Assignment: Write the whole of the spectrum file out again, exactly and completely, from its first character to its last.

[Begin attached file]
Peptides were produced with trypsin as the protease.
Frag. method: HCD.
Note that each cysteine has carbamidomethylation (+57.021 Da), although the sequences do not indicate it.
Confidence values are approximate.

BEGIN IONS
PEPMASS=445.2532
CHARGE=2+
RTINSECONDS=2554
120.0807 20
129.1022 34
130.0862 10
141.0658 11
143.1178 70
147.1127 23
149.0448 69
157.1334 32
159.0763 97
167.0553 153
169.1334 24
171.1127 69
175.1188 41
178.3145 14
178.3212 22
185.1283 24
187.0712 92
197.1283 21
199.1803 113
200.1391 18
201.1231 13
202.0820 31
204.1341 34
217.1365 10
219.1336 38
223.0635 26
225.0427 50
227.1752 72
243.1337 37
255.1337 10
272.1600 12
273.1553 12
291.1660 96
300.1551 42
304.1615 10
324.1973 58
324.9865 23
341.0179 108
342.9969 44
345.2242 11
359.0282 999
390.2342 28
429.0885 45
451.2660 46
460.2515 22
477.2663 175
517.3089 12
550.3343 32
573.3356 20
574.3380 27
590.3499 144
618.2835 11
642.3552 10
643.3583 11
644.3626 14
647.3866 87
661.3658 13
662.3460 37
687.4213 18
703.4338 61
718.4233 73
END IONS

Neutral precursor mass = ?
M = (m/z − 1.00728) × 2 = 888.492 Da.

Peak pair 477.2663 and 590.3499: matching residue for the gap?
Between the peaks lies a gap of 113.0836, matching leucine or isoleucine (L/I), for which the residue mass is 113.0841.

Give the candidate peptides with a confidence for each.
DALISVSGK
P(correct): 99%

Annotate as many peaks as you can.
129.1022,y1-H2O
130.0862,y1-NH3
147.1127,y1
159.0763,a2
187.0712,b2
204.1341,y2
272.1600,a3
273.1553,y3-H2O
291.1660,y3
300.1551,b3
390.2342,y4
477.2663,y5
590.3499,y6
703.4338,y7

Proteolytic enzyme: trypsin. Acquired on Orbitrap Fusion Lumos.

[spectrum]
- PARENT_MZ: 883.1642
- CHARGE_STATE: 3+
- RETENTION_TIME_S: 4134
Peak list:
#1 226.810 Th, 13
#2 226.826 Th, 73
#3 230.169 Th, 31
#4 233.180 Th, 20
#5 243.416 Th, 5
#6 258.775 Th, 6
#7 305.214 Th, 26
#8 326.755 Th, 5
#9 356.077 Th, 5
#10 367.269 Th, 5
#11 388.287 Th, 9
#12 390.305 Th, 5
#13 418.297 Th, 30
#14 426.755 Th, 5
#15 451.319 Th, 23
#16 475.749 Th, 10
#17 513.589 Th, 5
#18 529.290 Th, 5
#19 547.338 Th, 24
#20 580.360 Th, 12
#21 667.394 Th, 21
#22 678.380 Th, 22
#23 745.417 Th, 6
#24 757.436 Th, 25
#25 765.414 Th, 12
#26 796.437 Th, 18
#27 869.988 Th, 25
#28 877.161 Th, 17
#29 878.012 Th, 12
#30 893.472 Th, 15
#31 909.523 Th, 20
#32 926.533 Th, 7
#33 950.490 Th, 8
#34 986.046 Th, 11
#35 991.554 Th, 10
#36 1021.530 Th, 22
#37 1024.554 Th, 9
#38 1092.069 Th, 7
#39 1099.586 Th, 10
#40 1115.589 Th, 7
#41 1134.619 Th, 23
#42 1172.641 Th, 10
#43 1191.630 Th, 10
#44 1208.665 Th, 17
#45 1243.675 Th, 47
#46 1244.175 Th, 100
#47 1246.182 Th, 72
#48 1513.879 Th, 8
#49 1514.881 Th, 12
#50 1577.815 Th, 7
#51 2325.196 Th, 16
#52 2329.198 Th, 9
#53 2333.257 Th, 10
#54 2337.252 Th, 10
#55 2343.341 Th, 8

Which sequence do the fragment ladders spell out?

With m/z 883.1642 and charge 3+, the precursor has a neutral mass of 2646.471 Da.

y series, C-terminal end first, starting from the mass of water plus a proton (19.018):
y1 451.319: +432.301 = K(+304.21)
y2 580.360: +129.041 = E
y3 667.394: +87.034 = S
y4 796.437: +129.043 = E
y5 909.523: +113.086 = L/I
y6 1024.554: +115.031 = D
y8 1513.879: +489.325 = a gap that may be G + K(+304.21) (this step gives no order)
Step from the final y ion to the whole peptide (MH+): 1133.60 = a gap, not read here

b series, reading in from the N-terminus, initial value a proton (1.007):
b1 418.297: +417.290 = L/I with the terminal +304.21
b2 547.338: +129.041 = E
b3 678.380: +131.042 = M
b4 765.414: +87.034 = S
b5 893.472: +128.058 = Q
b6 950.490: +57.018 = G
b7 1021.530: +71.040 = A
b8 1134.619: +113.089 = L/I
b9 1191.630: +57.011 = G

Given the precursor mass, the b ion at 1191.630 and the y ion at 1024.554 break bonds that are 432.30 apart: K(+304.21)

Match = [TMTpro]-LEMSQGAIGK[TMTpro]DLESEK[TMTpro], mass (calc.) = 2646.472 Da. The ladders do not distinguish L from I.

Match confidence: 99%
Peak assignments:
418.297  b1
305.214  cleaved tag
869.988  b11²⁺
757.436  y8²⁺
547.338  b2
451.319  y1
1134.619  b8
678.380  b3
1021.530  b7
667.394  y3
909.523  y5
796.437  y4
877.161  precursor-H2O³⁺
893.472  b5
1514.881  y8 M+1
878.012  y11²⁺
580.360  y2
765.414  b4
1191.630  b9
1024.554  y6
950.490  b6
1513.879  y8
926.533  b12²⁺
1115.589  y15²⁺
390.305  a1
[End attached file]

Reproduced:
Peptides were produced with trypsin as the protease.
Frag. method: HCD.
Note that each cysteine has carbamidomethylation (+57.021 Da), although the sequences do not indicate it.
Confidence values are approximate.

BEGIN IONS
PEPMASS=445.2532
CHARGE=2+
RTINSECONDS=2554
120.0807 20
129.1022 34
130.0862 10
141.0658 11
143.1178 70
147.1127 23
149.0448 69
157.1334 32
159.0763 97
167.0553 153
169.1334 24
171.1127 69
175.1188 41
178.3145 14
178.3212 22
185.1283 24
187.0712 92
197.1283 21
199.1803 113
200.1391 18
201.1231 13
202.0820 31
204.1341 34
217.1365 10
219.1336 38
223.0635 26
225.0427 50
227.1752 72
243.1337 37
255.1337 10
272.1600 12
273.1553 12
291.1660 96
300.1551 42
304.1615 10
324.1973 58
324.9865 23
341.0179 108
342.9969 44
345.2242 11
359.0282 999
390.2342 28
429.0885 45
451.2660 46
460.2515 22
477.2663 175
517.3089 12
550.3343 32
573.3356 20
574.3380 27
590.3499 144
618.2835 11
642.3552 10
643.3583 11
644.3626 14
647.3866 87
661.3658 13
662.3460 37
687.4213 18
703.4338 61
718.4233 73
END IONS

Neutral precursor mass = ?
M = (m/z − 1.00728) × 2 = 888.492 Da.

Peak pair 477.2663 and 590.3499: matching residue for the gap?
Between the peaks lies a gap of 113.0836, matching leucine or isoleucine (L/I), for which the residue mass is 113.0841.

Give the candidate peptides with a confidence for each.
DALISVSGK
P(correct): 99%

Annotate as many peaks as you can.
129.1022,y1-H2O
130.0862,y1-NH3
147.1127,y1
159.0763,a2
187.0712,b2
204.1341,y2
272.1600,a3
273.1553,y3-H2O
291.1660,y3
300.1551,b3
390.2342,y4
477.2663,y5
590.3499,y6
703.4338,y7

Proteolytic enzyme: trypsin. Acquired on Orbitrap Fusion Lumos.

[spectrum]
- PARENT_MZ: 883.1642
- CHARGE_STATE: 3+
- RETENTION_TIME_S: 4134
Peak list:
#1 226.810 Th, 13
#2 226.826 Th, 73
#3 230.169 Th, 31
#4 233.180 Th, 20
#5 243.416 Th, 5
#6 258.775 Th, 6
#7 305.214 Th, 26
#8 326.755 Th, 5
#9 356.077 Th, 5
#10 367.269 Th, 5
#11 388.287 Th, 9
#12 390.305 Th, 5
#13 418.297 Th, 30
#14 426.755 Th, 5
#15 451.319 Th, 23
#16 475.749 Th, 10
#17 513.589 Th, 5
#18 529.290 Th, 5
#19 547.338 Th, 24
#20 580.360 Th, 12
#21 667.394 Th, 21
#22 678.380 Th, 22
#23 745.417 Th, 6
#24 757.436 Th, 25
#25 765.414 Th, 12
#26 796.437 Th, 18
#27 869.988 Th, 25
#28 877.161 Th, 17
#29 878.012 Th, 12
#30 893.472 Th, 15
#31 909.523 Th, 20
#32 926.533 Th, 7
#33 950.490 Th, 8
#34 986.046 Th, 11
#35 991.554 Th, 10
#36 1021.530 Th, 22
#37 1024.554 Th, 9
#38 1092.069 Th, 7
#39 1099.586 Th, 10
#40 1115.589 Th, 7
#41 1134.619 Th, 23
#42 1172.641 Th, 10
#43 1191.630 Th, 10
#44 1208.665 Th, 17
#45 1243.675 Th, 47
#46 1244.175 Th, 100
#47 1246.182 Th, 72
#48 1513.879 Th, 8
#49 1514.881 Th, 12
#50 1577.815 Th, 7
#51 2325.196 Th, 16
#52 2329.198 Th, 9
#53 2333.257 Th, 10
#54 2337.252 Th, 10
#55 2343.341 Th, 8

Which sequence do the fragment ladders spell out?

With m/z 883.1642 and charge 3+, the precursor has a neutral mass of 2646.471 Da.

y series, C-terminal end first, starting from the mass of water plus a proton (19.018):
y1 451.319: +432.301 = K(+304.21)
y2 580.360: +129.041 = E
y3 667.394: +87.034 = S
y4 796.437: +129.043 = E
y5 909.523: +113.086 = L/I
y6 1024.554: +115.031 = D
y8 1513.879: +489.325 = a gap that may be G + K(+304.21) (this step gives no order)
Step from the final y ion to the whole peptide (MH+): 1133.60 = a gap, not read here

b series, reading in from the N-terminus, initial value a proton (1.007):
b1 418.297: +417.290 = L/I with the terminal +304.21
b2 547.338: +129.041 = E
b3 678.380: +131.042 = M
b4 765.414: +87.034 = S
b5 893.472: +128.058 = Q
b6 950.490: +57.018 = G
b7 1021.530: +71.040 = A
b8 1134.619: +113.089 = L/I
b9 1191.630: +57.011 = G

Given the precursor mass, the b ion at 1191.630 and the y ion at 1024.554 break bonds that are 432.30 apart: K(+304.21)

Match = [TMTpro]-LEMSQGAIGK[TMTpro]DLESEK[TMTpro], mass (calc.) = 2646.472 Da. The ladders do not distinguish L from I.

Match confidence: 99%
Peak assignments:
418.297  b1
305.214  cleaved tag
869.988  b11²⁺
757.436  y8²⁺
547.338  b2
451.319  y1
1134.619  b8
678.380  b3
1021.530  b7
667.394  y3
909.523  y5
796.437  y4
877.161  precursor-H2O³⁺
893.472  b5
1514.881  y8 M+1
878.012  y11²⁺
580.360  y2
765.414  b4
1191.630  b9
1024.554  y6
950.490  b6
1513.879  y8
926.533  b12²⁺
1115.589  y15²⁺
390.305  a1